ATHENS, Greece -- You know your sport's federation has some problems when it makes figure skating look fair and impartial.
The International Federation of Gymnastics (FIG), unable to recognize when it should stop flogging a dead horse, had a number of possible actions it could have taken Friday regarding the Paul Hamm controversy. It could have done nothing at all, which at this stage, was probably the best option. It could have said that a scoring mistake was made, that these things happen and that it was changing the results and declaring South Korean gymnast Yang Tae-young the champion. It could have said it would like to rectify the scoring mistake by asking the IOC to issue a second gold medal (as South Korea requested on behalf of its gymnast).
Instead, it chose the pusillanimous route by writing a letter to Hamm asking him in the "ultimate demonstration of fairplay" to surrender his gold medal. Nice, huh? They made the mistake and then asked the athlete to clean up their mess.
Actually, it didn't even have the guts to do that. Federation president Bruno Grandi wrote the letter to Hamm, then asked the U.S. Olympic Committee to be his errand boy by delivering it. The USOC refused, then held a news conference to call out FIG.
"The USOC views this letter as a blatant and inappropriate attempt on the part of FIG to once again shift responsibility for its own mistakes and instead pressure Mr. Hamm into resolving what has become an embarrassing situation for the Federation," the USOC announced in a press release. "The USOC finds this request to be improper, outrageous and so far beyond the bounds of what is acceptable that it refuses to transmit the letter to Mr. Hamm."
"It's an attempt to remove responsibility and shift the focus and blame from their organization onto an innocent athlete," USOC Secretary General Jim Scherr said.
Of course, the USOC is hardly clean in all this. It left Hamm out to dry for more than a week before finally coming to his defense far too late.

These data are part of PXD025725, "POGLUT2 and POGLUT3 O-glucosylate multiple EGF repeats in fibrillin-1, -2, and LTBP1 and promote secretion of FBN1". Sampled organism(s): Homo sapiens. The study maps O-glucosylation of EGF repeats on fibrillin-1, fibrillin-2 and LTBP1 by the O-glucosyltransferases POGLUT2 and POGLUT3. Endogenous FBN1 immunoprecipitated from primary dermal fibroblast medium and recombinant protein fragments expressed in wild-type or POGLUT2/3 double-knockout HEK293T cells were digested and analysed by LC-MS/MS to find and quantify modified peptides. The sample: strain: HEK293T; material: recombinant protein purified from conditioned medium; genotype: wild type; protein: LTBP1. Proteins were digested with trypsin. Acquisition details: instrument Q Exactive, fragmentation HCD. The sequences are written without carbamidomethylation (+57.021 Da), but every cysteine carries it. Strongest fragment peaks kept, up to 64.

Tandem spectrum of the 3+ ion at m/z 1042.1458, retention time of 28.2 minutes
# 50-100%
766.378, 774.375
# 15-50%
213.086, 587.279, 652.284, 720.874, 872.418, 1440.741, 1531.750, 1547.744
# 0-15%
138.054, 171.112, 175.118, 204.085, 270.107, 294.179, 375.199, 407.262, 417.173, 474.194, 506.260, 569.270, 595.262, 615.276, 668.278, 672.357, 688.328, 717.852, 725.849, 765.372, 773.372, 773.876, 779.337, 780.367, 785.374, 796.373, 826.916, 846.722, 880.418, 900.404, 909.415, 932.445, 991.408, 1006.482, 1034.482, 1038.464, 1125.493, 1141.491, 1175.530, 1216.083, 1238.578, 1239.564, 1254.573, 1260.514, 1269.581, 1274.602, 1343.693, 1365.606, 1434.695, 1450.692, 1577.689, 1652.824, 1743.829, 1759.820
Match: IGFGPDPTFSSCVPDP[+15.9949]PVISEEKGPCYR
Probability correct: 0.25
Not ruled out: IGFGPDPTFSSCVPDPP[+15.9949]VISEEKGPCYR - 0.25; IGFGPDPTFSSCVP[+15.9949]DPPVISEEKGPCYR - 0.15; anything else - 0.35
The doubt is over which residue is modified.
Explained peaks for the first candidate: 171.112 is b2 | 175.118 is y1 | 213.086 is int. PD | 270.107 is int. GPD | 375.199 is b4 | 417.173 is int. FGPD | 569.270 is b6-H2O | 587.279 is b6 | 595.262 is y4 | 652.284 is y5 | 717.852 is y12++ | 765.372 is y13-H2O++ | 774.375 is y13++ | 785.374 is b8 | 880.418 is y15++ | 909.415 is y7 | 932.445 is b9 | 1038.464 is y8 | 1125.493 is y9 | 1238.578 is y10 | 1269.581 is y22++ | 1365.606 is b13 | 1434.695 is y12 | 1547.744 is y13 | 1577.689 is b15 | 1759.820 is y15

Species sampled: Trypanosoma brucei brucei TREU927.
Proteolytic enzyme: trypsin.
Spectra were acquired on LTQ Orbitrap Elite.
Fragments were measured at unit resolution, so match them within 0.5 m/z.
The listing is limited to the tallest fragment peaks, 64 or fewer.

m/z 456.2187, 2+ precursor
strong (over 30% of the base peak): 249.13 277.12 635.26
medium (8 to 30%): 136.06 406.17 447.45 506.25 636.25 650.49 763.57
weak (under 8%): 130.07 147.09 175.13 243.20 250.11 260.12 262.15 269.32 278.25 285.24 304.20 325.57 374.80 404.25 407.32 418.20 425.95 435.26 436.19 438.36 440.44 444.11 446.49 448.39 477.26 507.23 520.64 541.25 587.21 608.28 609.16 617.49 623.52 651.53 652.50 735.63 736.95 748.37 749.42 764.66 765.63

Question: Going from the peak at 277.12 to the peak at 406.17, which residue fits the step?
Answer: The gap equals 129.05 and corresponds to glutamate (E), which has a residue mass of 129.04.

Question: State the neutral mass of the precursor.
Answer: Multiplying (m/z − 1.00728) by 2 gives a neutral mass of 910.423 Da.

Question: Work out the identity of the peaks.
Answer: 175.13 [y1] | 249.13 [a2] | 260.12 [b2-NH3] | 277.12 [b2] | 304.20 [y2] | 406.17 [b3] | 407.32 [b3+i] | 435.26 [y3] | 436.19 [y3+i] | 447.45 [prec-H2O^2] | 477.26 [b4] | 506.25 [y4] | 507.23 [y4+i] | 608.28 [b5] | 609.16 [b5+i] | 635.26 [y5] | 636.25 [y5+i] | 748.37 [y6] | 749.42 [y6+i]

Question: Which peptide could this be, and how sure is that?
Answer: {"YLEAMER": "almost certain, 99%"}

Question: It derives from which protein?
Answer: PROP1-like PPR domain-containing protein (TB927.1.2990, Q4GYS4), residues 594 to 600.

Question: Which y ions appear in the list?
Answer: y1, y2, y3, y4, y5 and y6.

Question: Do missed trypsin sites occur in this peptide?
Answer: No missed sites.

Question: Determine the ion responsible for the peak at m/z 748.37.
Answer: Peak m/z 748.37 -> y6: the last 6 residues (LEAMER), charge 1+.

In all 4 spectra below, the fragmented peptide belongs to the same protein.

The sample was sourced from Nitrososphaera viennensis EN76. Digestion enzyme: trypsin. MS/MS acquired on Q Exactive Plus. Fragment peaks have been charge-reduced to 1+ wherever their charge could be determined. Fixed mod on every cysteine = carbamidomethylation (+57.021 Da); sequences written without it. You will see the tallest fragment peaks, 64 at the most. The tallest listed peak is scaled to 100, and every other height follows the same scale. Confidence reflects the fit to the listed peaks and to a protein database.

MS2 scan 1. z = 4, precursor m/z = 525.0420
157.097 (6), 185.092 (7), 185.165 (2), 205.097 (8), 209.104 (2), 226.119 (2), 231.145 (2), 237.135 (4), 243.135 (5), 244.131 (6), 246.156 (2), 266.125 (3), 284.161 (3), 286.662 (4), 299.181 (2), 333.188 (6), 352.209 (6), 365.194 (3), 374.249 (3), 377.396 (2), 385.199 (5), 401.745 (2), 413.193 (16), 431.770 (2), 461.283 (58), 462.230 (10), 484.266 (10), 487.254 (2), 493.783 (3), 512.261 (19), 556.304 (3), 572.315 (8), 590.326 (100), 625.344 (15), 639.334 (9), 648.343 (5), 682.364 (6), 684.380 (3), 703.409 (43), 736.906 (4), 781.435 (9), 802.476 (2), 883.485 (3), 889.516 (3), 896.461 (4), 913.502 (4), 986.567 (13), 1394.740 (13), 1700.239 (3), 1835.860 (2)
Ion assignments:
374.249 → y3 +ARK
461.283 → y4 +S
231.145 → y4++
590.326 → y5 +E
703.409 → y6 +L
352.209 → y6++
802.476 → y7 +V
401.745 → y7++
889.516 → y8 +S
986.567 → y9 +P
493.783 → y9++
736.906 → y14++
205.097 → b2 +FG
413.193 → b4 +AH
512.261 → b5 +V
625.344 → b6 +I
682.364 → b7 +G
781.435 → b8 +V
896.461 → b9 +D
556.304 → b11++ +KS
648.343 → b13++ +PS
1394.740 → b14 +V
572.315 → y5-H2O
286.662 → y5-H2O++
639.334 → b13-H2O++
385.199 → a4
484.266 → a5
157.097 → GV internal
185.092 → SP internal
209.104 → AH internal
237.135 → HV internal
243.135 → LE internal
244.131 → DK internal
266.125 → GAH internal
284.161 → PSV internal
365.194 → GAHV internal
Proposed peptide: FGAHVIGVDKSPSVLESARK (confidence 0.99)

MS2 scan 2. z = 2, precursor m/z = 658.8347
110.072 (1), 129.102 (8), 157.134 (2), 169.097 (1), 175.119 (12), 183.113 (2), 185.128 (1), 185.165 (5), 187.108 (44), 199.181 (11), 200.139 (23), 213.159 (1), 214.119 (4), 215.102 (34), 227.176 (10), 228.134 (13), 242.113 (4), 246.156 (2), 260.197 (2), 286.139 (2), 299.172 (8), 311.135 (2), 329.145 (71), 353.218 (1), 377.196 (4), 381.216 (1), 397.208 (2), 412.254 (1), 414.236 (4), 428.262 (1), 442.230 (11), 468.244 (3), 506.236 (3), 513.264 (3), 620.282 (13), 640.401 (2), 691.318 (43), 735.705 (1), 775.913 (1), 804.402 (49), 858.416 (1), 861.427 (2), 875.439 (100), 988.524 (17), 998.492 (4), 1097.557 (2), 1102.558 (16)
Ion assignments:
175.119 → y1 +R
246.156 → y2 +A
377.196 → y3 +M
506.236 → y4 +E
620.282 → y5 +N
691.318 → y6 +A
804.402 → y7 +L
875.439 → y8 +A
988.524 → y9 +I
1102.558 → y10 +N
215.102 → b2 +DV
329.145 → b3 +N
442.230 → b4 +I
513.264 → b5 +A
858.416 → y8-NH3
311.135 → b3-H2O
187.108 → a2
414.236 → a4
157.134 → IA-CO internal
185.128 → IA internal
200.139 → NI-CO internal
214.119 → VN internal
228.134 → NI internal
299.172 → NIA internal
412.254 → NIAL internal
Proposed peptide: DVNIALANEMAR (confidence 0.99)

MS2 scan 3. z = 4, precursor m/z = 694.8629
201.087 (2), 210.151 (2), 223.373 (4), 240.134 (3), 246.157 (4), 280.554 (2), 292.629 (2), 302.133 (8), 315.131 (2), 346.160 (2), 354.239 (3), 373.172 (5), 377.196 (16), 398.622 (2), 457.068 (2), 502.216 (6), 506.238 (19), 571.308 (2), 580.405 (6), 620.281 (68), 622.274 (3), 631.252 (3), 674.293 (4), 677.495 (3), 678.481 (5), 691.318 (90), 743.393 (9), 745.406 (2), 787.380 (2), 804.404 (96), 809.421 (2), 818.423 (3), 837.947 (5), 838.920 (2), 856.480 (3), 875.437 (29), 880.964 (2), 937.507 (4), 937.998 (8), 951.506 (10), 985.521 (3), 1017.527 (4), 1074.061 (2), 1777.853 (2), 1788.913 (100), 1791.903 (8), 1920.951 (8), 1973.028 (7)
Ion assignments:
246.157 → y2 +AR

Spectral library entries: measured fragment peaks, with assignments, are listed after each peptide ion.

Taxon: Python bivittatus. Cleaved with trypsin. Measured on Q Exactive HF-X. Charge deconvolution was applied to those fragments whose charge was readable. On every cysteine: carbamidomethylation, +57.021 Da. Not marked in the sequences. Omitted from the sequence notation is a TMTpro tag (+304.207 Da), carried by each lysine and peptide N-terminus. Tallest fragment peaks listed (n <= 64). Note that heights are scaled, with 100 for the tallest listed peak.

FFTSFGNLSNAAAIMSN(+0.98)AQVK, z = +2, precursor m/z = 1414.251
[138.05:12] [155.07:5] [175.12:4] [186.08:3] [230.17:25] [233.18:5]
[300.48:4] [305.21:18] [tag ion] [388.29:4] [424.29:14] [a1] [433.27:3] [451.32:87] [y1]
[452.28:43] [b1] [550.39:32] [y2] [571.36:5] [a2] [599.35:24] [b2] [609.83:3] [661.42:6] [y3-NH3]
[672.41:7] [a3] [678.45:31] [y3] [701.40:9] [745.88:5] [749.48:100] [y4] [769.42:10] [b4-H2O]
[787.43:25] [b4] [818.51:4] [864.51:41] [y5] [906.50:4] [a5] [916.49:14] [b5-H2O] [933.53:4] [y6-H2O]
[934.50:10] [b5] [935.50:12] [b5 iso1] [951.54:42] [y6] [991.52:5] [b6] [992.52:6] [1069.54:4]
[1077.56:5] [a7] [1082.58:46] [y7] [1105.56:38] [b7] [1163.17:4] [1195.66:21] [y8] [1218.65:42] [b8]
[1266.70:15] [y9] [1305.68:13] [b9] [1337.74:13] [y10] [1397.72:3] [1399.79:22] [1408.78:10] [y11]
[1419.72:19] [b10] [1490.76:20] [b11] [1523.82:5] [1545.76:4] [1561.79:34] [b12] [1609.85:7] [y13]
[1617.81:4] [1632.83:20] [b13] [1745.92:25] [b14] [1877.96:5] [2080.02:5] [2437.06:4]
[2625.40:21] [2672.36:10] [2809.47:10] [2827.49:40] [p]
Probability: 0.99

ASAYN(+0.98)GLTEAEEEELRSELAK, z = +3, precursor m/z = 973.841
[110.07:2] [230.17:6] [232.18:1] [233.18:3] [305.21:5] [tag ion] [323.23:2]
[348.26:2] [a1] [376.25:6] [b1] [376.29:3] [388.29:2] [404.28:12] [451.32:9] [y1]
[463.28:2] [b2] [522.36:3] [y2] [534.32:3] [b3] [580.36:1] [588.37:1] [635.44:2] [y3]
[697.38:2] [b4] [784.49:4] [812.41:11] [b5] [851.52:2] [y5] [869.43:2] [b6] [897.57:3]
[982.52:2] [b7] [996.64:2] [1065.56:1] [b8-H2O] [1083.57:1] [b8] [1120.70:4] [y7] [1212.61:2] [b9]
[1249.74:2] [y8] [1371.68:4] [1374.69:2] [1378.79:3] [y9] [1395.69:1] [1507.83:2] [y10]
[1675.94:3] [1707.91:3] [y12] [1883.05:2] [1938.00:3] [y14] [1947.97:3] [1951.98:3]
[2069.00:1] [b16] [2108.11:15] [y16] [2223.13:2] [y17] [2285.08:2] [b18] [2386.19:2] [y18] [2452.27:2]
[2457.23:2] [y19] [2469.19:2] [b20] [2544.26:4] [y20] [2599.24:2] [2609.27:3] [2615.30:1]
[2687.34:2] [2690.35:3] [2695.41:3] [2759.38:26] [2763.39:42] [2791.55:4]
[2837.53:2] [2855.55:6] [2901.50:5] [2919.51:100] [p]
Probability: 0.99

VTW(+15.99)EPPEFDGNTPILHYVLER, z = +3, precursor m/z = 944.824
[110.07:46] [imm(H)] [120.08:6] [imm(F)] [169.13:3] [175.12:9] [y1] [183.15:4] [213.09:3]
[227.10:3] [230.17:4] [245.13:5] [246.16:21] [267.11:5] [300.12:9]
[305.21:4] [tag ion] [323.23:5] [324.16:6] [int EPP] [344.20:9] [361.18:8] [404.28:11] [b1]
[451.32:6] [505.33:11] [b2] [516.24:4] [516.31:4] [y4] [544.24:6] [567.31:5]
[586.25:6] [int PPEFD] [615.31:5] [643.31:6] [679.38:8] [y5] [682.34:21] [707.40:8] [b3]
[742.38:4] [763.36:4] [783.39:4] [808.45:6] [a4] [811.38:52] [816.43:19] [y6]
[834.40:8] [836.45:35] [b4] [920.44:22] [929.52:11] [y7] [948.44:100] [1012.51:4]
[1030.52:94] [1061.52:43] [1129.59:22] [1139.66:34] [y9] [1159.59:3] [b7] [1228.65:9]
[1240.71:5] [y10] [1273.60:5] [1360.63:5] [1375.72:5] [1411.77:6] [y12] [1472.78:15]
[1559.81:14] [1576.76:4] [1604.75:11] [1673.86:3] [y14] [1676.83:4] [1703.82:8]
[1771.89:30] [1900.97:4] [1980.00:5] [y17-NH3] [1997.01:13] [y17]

"We were at fault for not stating more strongly and directly our support for Paul and his welfare," Scherr said. "I wish we had done so more strongly and much earlier."
I'm sure that makes Hamm feel all warm and tingly.
You've got to feel for Hamm. He labors in obscurity for much of his life, sculpting his body into a tribute to human physique and strength, then seemingly accomplishes something that had never been done by an American male gymnast. He won the gold medal in the all-around.
Then he woke up the next morning and found himself in a nightmare. Much of the world viewed him as a villain because he didn't want to give up that hard-earned gold because of someone else's mistake. So what should have been the crowning glory of his life has instead left him looking like a bad guy in the eyes of many.
And the thing is, he didn't do anything wrong. All he did was compete as best he could, and in his eyes, win. It was the judges who screwed up.
Sure, Hamm could have quieted this storm by volunteering to give up the medal -- it's almost always best to look magnanimous rather than selfish -- but that's easy to say for people who never sweated a single drop for that medal. The more the various federations squabble and point fingers, the more I sympathize with him and say he should stick to his guns.
The IOC refuses to grant him a second gold medal, as it did during the Salt Lake figure skating scandal, saying that the difference here is last week's scoring mistake was a result of human error rather than malfeasance.
That doesn't wash, though. If an athlete was unfairly scored by a judge, whether it was intentional or not, the solution is to rectify the mistake. That means giving out a second gold.
The USOC said that the matter is closed now and will stay closed. It's right about that for one very good reason. The Olympics end in two days and then we'll go back to ignoring all gymnasts, Hamm included.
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